1200-year-old problem 'easy' :: A Way to Divide by Zero

Discussion in 'News and Article Comments' started by Impotence, Dec 7, 2006.

  1. Impotence

    Impotence May the source be with u!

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    Dr James Anderson, from the University of Reading's computer science department, says his new theorem solves an extremely important problem - the problem of nothing.

    "Imagine you're landing on an aeroplane and the automatic pilot's working," he suggests. "If it divides by zero and the computer stops working - you're in big trouble. If your heart pacemaker divides by zero, you're dead."

    Dividing By Zero [Real Player Format]

    Article: BBC.co.uk
  2. DaRuSsIaMaN

    DaRuSsIaMaN Geek Comrade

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    Check out this comment someone posted! I seriously almost fell out of my chair laughing at this... (but u have to read the article itself for it to make sense)

    If the definition of infinity (positive) is 1/0 then is 2/0 not two times infinity? This would be a larger infinity by the math rules that I know. This concept can be extracted an infinitum. As a result, 1/0(1/0) is an infinite infinity, also know as an absurdity. Does this make any sense? Infinity is infinite by definition and therefore nothing is larger. Maybe, just maybe Mr. Anderson is 1/0 nuts. That's it, the man is off his blinking rocker. Now for there real issues of life - just how many angels can fit on the head of a pin?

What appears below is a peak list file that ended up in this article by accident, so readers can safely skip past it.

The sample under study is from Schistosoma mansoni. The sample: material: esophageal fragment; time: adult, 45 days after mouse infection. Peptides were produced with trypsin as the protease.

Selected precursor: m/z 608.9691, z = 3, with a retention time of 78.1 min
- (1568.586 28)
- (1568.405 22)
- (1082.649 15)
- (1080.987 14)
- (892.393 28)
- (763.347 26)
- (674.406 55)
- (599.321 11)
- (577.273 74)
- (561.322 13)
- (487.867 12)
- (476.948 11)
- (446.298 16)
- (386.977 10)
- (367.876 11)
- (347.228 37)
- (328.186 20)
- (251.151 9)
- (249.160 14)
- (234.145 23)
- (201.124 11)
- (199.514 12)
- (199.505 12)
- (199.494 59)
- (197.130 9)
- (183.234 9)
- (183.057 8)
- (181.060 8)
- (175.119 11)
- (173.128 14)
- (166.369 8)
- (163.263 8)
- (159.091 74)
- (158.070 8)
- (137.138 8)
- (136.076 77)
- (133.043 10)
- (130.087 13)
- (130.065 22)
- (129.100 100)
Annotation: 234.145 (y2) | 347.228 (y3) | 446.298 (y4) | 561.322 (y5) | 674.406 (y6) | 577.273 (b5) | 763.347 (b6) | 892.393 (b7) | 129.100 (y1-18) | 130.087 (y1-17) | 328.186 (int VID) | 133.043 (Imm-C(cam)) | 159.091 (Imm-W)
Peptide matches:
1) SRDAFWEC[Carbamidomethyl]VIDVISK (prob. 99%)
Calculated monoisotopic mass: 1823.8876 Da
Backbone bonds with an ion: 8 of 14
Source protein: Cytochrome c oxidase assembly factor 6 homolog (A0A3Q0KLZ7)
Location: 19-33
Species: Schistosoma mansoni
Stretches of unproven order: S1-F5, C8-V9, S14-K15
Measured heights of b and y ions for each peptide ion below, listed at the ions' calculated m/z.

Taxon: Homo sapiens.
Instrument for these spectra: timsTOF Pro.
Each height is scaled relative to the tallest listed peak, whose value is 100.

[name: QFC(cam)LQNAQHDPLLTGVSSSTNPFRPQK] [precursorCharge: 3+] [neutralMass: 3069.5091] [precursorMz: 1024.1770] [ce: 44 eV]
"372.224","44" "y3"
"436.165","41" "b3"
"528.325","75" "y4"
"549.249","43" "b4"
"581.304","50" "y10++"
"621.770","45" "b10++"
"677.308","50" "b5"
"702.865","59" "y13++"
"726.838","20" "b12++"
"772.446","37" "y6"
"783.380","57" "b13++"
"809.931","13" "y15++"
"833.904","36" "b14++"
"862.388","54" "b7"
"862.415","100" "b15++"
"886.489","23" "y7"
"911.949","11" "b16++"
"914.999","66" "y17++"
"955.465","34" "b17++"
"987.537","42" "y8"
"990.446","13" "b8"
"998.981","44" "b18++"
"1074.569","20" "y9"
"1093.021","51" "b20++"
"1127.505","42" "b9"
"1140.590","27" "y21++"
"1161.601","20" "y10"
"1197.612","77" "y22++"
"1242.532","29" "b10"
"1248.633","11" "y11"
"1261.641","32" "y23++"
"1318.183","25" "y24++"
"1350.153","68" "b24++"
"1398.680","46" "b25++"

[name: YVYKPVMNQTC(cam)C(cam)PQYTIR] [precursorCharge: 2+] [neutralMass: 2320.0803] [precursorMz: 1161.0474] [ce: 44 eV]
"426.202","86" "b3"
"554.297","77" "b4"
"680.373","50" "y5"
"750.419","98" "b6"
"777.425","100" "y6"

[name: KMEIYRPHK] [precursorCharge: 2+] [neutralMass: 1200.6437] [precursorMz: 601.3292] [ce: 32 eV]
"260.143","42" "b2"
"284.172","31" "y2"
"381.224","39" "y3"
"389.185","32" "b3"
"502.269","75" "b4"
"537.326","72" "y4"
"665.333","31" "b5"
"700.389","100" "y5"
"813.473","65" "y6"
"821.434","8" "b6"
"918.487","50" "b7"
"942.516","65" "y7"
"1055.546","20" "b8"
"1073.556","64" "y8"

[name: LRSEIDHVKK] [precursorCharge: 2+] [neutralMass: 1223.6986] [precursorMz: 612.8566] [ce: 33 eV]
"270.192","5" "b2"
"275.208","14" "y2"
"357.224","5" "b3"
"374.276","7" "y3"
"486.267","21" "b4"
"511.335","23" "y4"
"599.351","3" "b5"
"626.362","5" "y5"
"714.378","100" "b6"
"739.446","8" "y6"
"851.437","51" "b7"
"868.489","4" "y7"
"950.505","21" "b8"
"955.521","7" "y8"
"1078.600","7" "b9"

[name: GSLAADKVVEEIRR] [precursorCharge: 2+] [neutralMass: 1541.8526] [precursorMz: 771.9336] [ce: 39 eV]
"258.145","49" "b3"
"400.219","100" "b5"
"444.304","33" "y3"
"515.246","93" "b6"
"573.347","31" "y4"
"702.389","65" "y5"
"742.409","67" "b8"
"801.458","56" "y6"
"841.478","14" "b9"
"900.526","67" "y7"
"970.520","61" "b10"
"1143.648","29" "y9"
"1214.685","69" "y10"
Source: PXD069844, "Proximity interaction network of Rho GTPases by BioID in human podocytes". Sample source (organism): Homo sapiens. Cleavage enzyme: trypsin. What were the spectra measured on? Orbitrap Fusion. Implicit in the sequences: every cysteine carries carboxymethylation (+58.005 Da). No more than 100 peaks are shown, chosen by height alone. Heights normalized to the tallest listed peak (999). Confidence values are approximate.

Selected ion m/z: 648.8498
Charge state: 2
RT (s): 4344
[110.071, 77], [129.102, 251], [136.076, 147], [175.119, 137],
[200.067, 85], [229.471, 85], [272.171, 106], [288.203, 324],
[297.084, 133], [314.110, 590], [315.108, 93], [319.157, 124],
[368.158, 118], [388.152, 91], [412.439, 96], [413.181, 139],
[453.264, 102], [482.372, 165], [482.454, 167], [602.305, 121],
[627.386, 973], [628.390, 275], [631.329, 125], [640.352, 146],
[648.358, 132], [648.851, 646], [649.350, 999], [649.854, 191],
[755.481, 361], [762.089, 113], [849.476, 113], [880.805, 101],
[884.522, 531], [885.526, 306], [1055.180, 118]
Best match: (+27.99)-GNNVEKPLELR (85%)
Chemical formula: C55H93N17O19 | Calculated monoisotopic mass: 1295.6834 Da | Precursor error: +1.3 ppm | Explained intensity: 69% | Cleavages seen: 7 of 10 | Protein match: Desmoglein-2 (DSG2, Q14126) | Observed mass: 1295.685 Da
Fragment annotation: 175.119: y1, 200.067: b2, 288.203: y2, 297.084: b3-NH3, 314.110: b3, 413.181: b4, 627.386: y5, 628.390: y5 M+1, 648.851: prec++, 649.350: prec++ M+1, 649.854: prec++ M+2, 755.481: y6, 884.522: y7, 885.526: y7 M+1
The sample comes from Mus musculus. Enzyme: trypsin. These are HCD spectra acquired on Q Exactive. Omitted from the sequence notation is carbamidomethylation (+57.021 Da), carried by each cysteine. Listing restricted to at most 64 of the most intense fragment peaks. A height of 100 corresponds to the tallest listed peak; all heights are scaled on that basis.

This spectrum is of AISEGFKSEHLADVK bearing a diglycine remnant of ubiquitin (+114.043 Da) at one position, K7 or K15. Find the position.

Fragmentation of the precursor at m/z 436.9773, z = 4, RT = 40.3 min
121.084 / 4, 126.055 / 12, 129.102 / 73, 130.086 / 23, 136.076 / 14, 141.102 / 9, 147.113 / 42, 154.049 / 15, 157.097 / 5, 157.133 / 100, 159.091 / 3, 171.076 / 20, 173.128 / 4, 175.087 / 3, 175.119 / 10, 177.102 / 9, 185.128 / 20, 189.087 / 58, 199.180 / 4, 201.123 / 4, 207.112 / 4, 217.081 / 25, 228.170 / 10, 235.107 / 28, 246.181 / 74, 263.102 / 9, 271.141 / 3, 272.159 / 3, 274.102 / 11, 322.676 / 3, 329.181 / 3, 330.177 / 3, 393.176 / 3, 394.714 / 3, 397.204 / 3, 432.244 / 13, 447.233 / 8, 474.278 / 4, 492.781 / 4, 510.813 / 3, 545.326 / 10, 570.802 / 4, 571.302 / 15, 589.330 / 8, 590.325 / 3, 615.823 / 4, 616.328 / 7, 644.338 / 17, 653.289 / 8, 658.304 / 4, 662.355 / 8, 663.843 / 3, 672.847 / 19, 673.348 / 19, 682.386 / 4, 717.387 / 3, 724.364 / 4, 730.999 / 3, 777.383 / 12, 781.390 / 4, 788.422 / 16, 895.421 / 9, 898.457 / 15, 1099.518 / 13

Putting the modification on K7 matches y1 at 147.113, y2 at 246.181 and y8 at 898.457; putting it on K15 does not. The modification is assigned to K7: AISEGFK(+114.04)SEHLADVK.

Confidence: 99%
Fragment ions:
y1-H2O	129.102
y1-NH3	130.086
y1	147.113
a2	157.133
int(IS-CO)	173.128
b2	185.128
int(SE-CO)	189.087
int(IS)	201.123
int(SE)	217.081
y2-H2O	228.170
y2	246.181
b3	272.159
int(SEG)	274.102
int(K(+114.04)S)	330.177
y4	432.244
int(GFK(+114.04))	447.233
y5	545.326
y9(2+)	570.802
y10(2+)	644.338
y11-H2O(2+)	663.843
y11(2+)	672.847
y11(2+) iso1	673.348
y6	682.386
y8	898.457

Anyway I agree with most of the people there: this seems pretty stupid. It's just a matter of programming correctly to get around x/0.
  3. zeus

    zeus out of date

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    Computer models and programs aside, 1/0 is still maths.

    Imaginary numbers are work-around for the sqaures of negative numbers. Basic maths says its not possible to have a squared number equal a negative number, just like 1/0 isnt possible. But if imaginary numbers weren't thought of there would be no solutions for many simple problems.

    Its good people chase these old problems... there was some relusive russian not long ago who cracked another problem.
    Grigori Perelman - Wikipedia, the free encyclopedia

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